Every couple of minutes, the grandmother would interrupt our conversation to walk across the playground and shove a blueberry into Carla's mouth. She told me how worried they all were, because prior to the baby's arrival Carla had been a good eater. I told her that food is one of the few things over which children have control (bowel movements being another, to a certain extent). When they feel their world has become unpredictable, they try to gain a semblance of control by using the only means at their disposal. Carla is a bright and perceptive little girl, so she understands that her food intake is of great interest to the adults around her.
From my experiences as a teacher, I know that food is a hot-button issue among parents. Most of the calls I received after school were from parents complaining that I didn't make their children finish their vegetables! Several times I saw one desperate mother strap her child into the car seat after school and then force-feed him the remainder of his lunch... Scenes like these hurt my heart, because I understand that the parents have the best intentions but also know that they're making matters worse and setting up their child for a lifelong dysfunctional relationship with food.
I loved this article on helping your child establish a healthy relationship with food from the beginning. Everything it says is spot-on and following this advice will help prevent or heal food-related issues. The article also reminded me of a story from my childhood, which I want to re-post from my old blog as an example that a child's relationship with food will change when your approach to mealtimes does, too.
When I was three years old, my family moved to a small condominium complex in Mexico City. Our next-door neighbors, a registered nurse and her husband (a doctor), also had two young children. The girl, Lorena, was my age, and we quickly became close friends.Lorena was a pale and skinny little thing who was afraid of everything (including her over-bearing mother). She would categorically refuse to eat anything except canned tuna fish. Her mom would sit with her at the dinner table for hours, forcing her to gulp down cream of spinach or some other healthy food. After hours of fighting (several times she even tied her down in desperation), her mom would break down and open a can of tuna.
Apart from the eating issue, Lorena suffered from a slew of “ailments”, including allergies to cats and mysterious rashes. She took medicine constantly and was regularly covered in ointment to heal her hives.
When I turned five, my family and I moved to the countryside near San Diego. My parents bought a beautiful hilltop house with a swimming pool and two acres of open land. The first summer we were there, my mom called Lorena’s mom and, after much negotiating, arranged for the little girl to travel with some relatives to San Diego so she could visit us for two months.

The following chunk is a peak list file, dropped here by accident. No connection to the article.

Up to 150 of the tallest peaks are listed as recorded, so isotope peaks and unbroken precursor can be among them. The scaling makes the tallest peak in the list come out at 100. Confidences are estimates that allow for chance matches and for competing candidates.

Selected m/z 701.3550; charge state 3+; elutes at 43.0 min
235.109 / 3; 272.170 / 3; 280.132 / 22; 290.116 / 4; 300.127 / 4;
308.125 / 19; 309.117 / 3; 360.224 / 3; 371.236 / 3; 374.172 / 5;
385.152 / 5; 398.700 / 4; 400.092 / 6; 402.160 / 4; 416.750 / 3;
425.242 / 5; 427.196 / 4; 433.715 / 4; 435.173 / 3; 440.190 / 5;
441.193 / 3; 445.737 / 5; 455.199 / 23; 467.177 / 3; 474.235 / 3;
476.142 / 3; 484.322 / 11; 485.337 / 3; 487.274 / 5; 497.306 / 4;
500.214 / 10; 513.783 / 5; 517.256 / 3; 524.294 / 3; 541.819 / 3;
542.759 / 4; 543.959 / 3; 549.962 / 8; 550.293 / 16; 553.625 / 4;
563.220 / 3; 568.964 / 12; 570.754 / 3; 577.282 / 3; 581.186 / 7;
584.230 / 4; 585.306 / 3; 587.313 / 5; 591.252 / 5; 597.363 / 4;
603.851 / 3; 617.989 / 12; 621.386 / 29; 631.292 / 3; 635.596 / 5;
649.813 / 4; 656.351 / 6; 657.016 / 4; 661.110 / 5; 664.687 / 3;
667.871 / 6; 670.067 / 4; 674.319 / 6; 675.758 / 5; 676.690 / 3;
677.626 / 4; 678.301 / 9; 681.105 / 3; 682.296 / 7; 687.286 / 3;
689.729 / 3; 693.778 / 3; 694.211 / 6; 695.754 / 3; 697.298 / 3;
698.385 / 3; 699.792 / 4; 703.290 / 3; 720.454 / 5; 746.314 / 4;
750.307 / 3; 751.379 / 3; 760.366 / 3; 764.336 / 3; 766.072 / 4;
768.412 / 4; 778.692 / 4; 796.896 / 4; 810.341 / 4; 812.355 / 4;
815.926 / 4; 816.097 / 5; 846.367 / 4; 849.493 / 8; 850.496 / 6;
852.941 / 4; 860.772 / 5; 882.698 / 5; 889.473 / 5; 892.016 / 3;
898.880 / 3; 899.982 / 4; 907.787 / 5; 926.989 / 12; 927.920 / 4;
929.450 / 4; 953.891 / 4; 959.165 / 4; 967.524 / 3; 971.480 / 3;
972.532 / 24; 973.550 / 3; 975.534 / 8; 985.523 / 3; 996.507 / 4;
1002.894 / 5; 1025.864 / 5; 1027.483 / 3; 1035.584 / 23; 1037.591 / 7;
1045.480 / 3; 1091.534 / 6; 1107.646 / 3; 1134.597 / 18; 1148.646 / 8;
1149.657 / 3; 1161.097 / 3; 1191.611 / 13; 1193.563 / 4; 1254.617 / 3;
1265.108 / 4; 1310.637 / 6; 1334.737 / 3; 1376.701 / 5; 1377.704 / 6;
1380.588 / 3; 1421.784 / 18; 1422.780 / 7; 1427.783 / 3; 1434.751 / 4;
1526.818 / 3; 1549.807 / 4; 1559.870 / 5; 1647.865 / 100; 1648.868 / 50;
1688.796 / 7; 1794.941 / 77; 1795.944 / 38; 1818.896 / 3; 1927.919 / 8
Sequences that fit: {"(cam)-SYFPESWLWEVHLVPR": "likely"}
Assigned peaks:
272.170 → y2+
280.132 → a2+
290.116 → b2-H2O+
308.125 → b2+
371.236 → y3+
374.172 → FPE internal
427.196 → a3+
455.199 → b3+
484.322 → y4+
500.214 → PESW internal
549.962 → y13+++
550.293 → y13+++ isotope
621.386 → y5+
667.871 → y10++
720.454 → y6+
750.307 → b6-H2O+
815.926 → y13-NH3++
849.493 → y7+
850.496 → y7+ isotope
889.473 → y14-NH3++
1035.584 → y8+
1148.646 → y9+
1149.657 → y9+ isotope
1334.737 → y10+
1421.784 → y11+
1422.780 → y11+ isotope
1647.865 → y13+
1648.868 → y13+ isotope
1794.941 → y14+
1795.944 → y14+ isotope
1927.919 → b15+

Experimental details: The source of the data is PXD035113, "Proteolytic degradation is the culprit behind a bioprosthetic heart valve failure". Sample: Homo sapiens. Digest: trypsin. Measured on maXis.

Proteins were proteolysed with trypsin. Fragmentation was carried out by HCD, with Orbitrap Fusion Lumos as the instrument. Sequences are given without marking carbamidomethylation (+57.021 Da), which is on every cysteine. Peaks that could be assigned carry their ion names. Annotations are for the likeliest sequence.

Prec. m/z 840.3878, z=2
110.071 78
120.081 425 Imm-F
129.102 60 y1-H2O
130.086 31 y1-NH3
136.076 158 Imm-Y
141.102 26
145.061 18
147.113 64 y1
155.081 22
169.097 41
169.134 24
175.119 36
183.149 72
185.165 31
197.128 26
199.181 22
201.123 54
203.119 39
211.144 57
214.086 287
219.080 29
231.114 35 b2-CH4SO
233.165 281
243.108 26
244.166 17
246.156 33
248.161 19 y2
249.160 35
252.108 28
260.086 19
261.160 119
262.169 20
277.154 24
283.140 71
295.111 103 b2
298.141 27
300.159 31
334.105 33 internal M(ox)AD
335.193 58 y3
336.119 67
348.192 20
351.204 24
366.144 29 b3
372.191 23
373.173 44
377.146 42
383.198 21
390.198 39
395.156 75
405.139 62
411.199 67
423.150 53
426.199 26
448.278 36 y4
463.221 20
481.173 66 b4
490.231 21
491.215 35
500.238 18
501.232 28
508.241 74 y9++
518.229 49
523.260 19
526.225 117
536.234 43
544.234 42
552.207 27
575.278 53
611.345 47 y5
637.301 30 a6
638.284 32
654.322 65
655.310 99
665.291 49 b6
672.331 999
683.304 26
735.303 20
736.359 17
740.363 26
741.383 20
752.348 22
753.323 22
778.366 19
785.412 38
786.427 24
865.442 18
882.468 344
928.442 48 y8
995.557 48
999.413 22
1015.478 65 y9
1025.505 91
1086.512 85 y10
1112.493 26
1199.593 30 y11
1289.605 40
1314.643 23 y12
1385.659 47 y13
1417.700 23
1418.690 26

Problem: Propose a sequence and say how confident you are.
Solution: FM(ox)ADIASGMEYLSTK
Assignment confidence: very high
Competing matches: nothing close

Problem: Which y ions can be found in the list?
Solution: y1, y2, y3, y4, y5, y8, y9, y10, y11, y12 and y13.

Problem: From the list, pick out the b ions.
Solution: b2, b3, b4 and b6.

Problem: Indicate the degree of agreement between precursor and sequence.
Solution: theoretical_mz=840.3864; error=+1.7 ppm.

When Lorena arrived, she brought a small suitcase with her clothes, and a larger one filled with medication, ointments, and cans of tuna fish. A letter from her mom stated: “Lorena is a very picky eater, and frankly it’s a struggle to get her to eat. When you get tired of fighting with her, feel free to open a can of tuna since it’s the only thing she likes.”
My mom took one look at the quivering little girl, stashed the medications and tuna fish in the closet, and announced that it was lunch time.
“What’s for lunch?” my brother and I eagerly asked.
“Turkey sandwiches and carrot salad,” answered my mom.
“I don’t like turkey and I don’t eat carrots,” said Lorena.
“OK, then don’t eat,” replied my mom calmly.
“Can we eat her food?” we asked, ravenous after playing outside all morning.
“No, that’s Lorena’s food. She’ll eat it when she’s ready,” answered my mom.
“I’m not going to eat,” replied the defiant five-year old, pushing her plate back and crossing her arms in front of her. “I want tuna fish.”
“There’s no tuna fish,” said my mom patiently. “There’s turkey sandwiches with carrot salad.”
My brother and I wolfed down our food, and when we were done, we grabbed Lorena’s hand and ran outside to play in the pool. My mom put Lorena’s untouched food away and picked up the phone to arrange for swimming lessons, because five-year old Lorena didn’t know how to swim.
That evening, after chasing frogs, riding tricycles, and going down the water slide for five hours, we were called inside for dinner.
“I don’t want to eat any of that,” said Lorena upon eying the chicken, potatoes and vegetables my mom had prepared.
“Well,” answered my mom calmly, “This is what’s for dinner.”
Lorena sat pouting with her arms crossed while my brother and I inhaled our portions and asked for seconds.
The next morning, we woke up to scrambled eggs and refried beans.
“I don’t like eggs or beans,” grumbled Lorena.
“Well, it’s what’s for breakfast,” answered my mom, while my brother and I piled our plates high.
To make a long story short, Lorena went on a two-day hunger strike.
On the third day, my mom served Lorena her usual portion of whatever was on the menu, and Lorena ate. And ate. And ate.
She ate vegetables, chicken, meat, potatoes, rice, eggs, milk, fish, fruit, and everything else my mother served her from then on.
Over her two month stay, the frail weakling of a child gained 10 pounds, achieved a healthy sun-kissed glow, and learned to swim. Her allergies never manifested themselves (even though we had two cats) and she didn’t have a single rash during her entire eight-week stay.
Towards the end of the visit, my mom arranged for Lorena’s mom to spend a week with us in San Diego before flying back with her daughter. When Lorena found out her mom would be arriving the next day, she broke into a rash and pooped in the pool.
And she refused to eat anything other than tuna fish for the rest of the stay.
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